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April 1st, 2011
04:49 AM ET

Chinese town the internet built

Qingyanliu, China (CNN) – In the U.S., the Internet is forcing the closure of brick and mortar stores.  In China, the web is building up entire villages.

Visit Qingyanliu in China and you quickly get a sense of how the Internet is revolutionizing the nation's job scene.

For decades, the good paying jobs have been at the factories.  Chinese workers still travel long distances to make jeans and plush toys for consumers around the world.  Others wind up in the big cities of Beijing or Shanghai trying to make ends meet.  But now people like Liu Jin can make a ton of money closer to home – thanks to the web.

Liu works in Qingyanliu, a farming town that has been transformed by e-commerce.  He and some of his friends rented space in one of the squat buildings here, and armed only with a computer, they started taking and filling orders for online customers all over China.

Like many in this town, they buy goods at the nearby wholesale market of Yiwu and ship them across the country.    Millions of dollars in sales are rung up in this village every year.  Without the Internet, Liu told me, he likely would have had to move to find work.  Instead, he lives close to his parents who farm oranges nearby.  The Internet, Liu says, gives him freedom.

As China's economy develops, the government is looking for ways to even out growth and create jobs in rural areas.  The Internet is providing a solution.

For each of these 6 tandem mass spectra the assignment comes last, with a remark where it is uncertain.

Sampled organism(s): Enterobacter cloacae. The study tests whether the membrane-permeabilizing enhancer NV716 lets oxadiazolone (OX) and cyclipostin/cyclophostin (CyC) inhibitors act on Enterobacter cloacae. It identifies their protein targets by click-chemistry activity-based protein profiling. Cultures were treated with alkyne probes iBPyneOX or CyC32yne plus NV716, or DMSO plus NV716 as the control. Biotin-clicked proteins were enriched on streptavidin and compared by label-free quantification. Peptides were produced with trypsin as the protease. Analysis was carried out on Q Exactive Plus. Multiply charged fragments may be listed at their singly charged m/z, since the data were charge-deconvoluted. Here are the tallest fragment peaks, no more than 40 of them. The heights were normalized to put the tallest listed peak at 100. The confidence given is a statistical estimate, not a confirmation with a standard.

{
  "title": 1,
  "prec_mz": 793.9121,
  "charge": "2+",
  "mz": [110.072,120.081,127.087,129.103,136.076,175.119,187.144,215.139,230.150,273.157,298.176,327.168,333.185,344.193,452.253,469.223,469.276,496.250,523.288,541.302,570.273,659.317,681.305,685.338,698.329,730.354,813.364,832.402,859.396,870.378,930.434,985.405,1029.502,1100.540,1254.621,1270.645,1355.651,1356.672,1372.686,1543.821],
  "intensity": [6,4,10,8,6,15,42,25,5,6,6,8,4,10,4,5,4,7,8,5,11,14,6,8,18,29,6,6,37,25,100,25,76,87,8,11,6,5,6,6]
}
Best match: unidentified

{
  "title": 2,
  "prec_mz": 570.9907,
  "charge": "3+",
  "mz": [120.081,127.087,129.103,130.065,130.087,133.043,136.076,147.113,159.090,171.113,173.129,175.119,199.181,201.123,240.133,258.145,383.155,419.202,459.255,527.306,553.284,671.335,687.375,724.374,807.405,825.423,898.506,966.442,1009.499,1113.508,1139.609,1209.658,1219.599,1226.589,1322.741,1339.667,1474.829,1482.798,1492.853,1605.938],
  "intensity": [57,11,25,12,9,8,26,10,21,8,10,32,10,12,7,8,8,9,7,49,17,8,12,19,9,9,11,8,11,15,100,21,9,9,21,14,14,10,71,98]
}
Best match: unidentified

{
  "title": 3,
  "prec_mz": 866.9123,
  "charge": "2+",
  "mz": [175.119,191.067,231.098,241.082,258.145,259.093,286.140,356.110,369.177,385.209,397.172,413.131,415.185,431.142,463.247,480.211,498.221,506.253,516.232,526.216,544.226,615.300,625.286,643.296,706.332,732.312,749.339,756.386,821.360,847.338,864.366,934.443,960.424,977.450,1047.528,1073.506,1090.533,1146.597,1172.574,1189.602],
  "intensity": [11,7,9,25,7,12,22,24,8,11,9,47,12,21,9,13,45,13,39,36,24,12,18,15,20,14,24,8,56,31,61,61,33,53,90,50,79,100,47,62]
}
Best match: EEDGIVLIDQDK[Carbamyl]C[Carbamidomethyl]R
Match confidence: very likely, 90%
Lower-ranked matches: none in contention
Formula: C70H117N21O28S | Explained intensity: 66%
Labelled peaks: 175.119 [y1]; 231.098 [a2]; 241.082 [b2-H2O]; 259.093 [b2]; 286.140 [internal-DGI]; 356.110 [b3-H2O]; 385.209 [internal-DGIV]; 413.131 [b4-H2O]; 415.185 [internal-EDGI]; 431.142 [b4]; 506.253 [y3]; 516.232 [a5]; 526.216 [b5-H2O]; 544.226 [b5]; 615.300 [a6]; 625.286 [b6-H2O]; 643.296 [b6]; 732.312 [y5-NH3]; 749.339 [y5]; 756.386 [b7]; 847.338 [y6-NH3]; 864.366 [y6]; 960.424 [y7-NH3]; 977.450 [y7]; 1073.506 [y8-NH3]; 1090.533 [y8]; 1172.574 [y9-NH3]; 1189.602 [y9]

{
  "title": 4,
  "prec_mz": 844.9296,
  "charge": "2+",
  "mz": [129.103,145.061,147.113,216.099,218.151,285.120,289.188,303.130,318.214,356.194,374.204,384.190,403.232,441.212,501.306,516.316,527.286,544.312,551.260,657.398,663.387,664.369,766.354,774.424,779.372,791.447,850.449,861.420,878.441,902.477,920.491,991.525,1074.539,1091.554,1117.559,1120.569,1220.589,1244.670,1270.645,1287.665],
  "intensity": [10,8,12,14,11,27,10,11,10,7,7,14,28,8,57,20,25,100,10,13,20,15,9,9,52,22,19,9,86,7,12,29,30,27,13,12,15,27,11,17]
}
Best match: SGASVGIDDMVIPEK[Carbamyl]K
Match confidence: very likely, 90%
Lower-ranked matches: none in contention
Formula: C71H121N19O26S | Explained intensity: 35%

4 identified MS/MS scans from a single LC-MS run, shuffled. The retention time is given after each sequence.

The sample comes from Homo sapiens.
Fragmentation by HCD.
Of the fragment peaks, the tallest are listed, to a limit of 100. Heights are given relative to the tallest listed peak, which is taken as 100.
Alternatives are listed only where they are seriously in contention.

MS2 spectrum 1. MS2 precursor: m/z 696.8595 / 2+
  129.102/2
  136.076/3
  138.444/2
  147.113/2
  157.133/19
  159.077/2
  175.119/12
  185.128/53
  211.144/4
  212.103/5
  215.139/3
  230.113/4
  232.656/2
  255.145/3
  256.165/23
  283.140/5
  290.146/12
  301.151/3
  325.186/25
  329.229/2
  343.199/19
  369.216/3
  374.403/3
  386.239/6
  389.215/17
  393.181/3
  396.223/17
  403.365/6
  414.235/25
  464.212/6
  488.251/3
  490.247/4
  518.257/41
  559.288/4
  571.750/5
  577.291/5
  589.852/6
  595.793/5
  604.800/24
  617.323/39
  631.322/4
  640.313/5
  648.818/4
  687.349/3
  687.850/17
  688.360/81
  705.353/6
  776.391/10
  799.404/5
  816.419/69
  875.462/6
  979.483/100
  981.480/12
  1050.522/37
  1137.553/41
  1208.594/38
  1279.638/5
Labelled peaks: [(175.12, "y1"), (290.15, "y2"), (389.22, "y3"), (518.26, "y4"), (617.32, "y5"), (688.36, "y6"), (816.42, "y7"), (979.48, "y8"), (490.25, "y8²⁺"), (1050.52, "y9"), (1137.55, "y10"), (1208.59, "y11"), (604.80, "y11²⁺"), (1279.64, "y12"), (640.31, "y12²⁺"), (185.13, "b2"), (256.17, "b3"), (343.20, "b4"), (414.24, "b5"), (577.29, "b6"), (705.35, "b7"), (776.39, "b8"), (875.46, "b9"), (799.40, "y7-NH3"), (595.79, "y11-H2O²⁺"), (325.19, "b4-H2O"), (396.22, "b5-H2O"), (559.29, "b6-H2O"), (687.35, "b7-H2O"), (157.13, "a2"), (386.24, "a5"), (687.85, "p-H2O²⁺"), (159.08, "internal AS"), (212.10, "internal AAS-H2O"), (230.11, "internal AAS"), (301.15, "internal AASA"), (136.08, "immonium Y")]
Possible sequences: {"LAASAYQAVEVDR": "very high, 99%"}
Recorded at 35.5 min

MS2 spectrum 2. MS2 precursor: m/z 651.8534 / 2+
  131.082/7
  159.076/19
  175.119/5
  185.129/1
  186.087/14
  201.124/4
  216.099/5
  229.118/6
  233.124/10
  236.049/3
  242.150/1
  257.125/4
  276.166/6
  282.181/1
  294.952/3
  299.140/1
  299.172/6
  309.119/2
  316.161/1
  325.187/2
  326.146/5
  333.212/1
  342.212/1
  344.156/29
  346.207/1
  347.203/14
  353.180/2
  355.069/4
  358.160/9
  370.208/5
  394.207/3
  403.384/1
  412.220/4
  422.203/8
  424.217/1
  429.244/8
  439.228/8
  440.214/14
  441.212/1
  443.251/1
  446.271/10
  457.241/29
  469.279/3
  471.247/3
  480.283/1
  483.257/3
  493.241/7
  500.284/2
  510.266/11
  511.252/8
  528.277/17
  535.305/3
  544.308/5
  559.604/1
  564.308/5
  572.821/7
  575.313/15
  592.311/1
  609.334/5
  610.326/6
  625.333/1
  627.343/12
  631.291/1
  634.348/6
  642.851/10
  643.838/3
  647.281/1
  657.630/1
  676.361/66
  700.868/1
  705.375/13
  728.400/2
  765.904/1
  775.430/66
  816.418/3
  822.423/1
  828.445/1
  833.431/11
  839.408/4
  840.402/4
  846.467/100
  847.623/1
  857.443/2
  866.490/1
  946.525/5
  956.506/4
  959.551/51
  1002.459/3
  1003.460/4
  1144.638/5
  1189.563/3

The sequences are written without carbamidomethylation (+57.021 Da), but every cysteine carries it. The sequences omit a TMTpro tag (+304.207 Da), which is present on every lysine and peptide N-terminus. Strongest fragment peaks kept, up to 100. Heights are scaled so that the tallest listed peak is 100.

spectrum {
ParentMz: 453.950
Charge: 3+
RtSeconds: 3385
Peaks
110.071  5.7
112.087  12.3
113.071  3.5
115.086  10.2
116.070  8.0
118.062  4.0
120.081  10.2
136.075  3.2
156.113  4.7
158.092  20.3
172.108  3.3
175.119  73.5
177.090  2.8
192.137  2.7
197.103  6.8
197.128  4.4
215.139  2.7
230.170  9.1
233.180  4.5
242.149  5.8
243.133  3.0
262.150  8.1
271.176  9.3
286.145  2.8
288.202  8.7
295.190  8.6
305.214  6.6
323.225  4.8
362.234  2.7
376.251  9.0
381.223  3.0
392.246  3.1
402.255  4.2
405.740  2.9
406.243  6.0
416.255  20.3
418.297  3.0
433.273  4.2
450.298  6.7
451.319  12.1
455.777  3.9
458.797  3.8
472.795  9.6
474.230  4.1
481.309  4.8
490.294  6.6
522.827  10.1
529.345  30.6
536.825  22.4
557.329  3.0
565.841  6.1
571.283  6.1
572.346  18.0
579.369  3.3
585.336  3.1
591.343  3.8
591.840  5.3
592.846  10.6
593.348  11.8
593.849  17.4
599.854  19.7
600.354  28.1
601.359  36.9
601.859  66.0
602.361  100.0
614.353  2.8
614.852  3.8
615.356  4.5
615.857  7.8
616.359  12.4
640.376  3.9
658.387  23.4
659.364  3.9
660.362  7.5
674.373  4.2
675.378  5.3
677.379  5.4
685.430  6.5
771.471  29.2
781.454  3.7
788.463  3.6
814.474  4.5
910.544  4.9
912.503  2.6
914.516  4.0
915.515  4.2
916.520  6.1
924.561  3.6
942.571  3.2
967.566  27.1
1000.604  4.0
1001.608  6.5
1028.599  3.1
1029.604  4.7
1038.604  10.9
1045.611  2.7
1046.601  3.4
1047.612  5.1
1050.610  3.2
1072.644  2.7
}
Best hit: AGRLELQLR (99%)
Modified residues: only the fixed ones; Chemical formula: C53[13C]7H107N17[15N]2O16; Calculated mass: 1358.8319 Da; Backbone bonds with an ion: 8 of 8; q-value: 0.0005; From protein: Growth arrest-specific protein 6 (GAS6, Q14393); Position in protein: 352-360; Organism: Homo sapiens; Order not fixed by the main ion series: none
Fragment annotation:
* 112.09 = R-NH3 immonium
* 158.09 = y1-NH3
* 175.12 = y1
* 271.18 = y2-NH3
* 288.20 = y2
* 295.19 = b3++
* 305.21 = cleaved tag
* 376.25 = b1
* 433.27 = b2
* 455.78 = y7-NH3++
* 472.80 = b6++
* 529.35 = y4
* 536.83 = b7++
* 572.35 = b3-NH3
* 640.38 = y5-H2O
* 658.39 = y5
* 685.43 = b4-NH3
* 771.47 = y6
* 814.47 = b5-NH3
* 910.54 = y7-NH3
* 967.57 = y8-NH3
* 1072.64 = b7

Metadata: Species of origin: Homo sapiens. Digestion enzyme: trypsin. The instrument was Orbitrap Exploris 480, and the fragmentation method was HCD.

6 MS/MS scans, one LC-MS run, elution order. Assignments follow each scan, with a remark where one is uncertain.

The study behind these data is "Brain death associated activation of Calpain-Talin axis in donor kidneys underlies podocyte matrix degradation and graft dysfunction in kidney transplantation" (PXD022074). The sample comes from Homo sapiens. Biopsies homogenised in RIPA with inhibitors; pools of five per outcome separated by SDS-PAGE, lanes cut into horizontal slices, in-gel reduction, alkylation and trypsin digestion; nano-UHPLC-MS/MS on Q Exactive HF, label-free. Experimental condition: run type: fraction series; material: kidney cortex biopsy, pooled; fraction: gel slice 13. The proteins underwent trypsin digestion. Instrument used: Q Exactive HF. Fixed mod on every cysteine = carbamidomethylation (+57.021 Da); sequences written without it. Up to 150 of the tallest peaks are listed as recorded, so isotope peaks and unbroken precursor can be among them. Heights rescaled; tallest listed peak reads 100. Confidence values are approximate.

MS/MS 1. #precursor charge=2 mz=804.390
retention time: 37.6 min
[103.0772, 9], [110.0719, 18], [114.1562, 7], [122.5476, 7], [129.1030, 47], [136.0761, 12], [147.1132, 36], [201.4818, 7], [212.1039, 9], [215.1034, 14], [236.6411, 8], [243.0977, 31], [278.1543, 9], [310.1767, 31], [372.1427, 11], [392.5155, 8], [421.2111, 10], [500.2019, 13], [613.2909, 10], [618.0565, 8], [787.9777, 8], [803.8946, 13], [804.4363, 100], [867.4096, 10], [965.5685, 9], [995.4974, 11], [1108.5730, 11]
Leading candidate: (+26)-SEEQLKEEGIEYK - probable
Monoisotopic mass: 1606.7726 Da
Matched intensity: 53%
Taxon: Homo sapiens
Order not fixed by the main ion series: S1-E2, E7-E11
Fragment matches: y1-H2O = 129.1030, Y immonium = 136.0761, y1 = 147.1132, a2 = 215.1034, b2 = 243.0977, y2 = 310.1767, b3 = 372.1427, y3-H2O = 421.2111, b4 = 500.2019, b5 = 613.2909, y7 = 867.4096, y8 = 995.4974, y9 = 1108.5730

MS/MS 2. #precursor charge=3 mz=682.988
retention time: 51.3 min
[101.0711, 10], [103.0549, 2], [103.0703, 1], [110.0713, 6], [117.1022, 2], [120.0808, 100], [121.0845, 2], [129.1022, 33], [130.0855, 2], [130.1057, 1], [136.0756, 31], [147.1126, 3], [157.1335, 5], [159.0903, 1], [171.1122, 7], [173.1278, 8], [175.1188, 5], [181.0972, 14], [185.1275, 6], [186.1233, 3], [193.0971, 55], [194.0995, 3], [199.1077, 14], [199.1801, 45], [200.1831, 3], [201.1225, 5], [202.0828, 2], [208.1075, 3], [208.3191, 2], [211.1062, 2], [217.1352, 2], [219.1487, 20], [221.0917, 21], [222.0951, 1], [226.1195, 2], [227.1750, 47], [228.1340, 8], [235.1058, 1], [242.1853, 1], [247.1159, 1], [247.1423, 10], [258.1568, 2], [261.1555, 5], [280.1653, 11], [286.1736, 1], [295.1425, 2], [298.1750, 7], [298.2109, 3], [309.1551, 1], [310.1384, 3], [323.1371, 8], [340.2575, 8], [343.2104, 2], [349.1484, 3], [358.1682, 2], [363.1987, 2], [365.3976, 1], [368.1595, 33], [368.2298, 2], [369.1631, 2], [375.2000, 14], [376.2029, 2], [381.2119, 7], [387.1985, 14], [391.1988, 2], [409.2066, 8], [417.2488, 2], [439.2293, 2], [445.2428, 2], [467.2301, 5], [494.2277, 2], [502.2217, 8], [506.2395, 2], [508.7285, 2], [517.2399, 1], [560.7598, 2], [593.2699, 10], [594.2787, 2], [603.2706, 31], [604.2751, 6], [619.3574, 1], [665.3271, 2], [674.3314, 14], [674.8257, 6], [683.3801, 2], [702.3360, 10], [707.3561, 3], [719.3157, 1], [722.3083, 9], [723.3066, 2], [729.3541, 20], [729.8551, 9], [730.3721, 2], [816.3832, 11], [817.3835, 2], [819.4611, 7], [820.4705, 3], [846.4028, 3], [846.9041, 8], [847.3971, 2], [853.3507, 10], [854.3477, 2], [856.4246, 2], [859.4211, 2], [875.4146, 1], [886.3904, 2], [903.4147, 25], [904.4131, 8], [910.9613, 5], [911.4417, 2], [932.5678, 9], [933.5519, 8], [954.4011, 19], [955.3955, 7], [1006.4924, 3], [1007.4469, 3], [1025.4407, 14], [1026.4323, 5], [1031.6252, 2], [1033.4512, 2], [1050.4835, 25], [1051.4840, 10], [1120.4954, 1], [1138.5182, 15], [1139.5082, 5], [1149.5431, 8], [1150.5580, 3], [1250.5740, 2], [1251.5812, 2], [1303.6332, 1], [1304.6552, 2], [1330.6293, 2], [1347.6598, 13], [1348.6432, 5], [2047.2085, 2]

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Filed under: China
April 1st, 2011
02:52 AM ET

China Internet Flashback: Working with a future tycoon

CNN’s Kristie LuStout worked with Chinese internet pioneer Charles Zhang before he made it big as founder, chairman and CEO of  Sohu.
CNN’s Kristie LuStout worked with Chinese internet pioneer Charles Zhang before he made it big as founder, chairman and CEO of Sohu.

Our week-long focus on the Internet in China has made me nostalgic about my Beijing Internet days in the late 1990s.

It was the spring of 1998 and, fresh out of grad school, I couldn't land my dream job as a full-time reporter in China. With school loans to pay off, I took up a post with a fledgling Chinese entrepreneur whom I met while covering a Beijing Internet conference as a freelancer.

His name was Charles Zhang.

Charles would later become known as a China Internet pioneer and score a fortune big enough to make it on the Forbes China rich list. But back then, he was just another dotcom dreamer. His company was called Internet Technologies China or ITC, a generic catch-all name which described what it did at the time - everything from basic Web design to indexing a Chinese language search engine.

The ITC office was a single room jammed with about a dozen people in Beijing's Chang An Building. My job was simple - to help Charles chronicle the rise of what he already believed to be the greatest Net company in China run by a superstar CEO.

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